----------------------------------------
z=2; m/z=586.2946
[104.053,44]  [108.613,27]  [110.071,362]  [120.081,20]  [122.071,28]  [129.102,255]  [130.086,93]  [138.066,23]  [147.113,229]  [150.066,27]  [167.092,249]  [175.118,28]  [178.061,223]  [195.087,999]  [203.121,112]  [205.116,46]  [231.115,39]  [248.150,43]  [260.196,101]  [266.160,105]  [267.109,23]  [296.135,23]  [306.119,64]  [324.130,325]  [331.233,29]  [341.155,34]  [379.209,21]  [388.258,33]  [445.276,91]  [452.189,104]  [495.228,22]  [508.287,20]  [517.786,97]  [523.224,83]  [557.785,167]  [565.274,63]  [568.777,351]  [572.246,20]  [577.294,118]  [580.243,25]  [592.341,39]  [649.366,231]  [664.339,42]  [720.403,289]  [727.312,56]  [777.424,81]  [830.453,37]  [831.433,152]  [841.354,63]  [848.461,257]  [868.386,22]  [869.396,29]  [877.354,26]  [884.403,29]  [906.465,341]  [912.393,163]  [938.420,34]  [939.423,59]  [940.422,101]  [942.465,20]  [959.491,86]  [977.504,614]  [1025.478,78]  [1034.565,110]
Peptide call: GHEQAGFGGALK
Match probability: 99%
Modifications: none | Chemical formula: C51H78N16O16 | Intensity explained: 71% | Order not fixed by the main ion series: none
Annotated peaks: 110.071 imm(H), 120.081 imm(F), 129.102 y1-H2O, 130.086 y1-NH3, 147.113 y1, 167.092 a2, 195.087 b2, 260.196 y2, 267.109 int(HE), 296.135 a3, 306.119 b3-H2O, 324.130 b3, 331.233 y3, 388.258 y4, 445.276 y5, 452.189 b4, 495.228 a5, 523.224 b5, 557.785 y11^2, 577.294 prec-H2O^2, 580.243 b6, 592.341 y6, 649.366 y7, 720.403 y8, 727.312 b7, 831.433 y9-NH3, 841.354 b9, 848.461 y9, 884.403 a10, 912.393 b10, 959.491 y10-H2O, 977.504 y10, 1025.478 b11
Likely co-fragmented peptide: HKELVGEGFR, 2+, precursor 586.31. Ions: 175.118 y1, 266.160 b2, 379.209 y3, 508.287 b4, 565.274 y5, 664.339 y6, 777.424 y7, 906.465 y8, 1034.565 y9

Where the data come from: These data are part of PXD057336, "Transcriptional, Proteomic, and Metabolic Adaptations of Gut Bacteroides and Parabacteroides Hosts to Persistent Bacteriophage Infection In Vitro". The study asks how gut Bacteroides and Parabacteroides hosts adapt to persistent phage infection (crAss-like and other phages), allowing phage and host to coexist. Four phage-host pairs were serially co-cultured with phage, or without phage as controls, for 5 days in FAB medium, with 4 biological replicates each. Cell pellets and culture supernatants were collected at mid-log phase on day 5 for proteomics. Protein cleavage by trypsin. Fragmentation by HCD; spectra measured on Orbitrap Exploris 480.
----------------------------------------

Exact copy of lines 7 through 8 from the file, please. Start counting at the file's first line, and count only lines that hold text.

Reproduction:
Likely co-fragmented peptide: HKELVGEGFR, 2+, precursor 586.31. Ions: 175.118 y1, 266.160 b2, 379.209 y3, 508.287 b4, 565.274 y5, 664.339 y6, 777.424 y7, 906.465 y8, 1034.565 y9

Where the data come from: These data are part of PXD057336, "Transcriptional, Proteomic, and Metabolic Adaptations of Gut Bacteroides and Parabacteroides Hosts to Persistent Bacteriophage Infection In Vitro". The study asks how gut Bacteroides and Parabacteroides hosts adapt to persistent phage infection (crAss-like and other phages), allowing phage and host to coexist. Four phage-host pairs were serially co-cultured with phage, or without phage as controls, for 5 days in FAB medium, with 4 biological replicates each. Cell pellets and culture supernatants were collected at mid-log phase on day 5 for proteomics. Protein cleavage by trypsin. Fragmentation by HCD; spectra measured on Orbitrap Exploris 480.